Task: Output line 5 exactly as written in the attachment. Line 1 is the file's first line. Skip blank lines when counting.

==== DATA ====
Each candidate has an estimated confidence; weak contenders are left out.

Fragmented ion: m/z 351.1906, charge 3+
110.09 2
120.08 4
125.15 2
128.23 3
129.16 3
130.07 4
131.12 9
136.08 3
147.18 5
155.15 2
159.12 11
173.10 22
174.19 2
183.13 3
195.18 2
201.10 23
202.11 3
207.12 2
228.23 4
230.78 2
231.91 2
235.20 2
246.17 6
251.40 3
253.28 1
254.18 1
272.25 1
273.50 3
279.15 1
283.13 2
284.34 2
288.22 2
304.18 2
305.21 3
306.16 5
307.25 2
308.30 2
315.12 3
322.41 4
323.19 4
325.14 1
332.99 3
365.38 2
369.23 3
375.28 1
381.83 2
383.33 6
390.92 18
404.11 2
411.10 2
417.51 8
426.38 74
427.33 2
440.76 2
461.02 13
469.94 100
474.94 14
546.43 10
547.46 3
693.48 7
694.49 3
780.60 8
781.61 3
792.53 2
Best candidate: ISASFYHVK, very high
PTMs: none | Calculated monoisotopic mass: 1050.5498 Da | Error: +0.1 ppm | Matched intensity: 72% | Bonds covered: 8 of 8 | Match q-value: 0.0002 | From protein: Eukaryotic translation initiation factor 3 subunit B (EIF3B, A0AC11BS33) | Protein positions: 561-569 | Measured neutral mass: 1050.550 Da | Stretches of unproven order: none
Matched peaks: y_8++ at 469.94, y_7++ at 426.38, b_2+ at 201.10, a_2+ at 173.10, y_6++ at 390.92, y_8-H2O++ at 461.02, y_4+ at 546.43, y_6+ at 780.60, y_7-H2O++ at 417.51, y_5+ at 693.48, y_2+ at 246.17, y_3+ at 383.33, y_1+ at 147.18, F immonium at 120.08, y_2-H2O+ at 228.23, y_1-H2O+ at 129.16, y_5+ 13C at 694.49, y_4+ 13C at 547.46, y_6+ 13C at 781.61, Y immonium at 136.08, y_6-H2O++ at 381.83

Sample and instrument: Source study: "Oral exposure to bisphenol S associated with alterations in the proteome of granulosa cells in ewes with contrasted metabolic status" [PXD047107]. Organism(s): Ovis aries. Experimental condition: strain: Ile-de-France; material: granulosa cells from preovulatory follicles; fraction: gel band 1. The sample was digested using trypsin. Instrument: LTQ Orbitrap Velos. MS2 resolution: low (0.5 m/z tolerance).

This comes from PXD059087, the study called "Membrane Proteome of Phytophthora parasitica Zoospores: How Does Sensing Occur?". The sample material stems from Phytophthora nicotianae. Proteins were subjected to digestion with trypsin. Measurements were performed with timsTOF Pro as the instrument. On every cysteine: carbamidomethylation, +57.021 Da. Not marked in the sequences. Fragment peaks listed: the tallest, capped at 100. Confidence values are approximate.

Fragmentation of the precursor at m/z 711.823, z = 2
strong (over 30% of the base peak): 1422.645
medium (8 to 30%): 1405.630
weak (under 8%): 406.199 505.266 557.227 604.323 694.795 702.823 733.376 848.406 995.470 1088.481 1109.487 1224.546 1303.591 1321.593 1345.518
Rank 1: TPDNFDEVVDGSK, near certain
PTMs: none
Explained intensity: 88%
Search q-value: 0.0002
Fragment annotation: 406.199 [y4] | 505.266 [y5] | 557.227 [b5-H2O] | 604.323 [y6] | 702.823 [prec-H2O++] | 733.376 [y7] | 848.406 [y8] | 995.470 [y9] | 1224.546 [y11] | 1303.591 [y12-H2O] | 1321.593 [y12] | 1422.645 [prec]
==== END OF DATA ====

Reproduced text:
125.15 2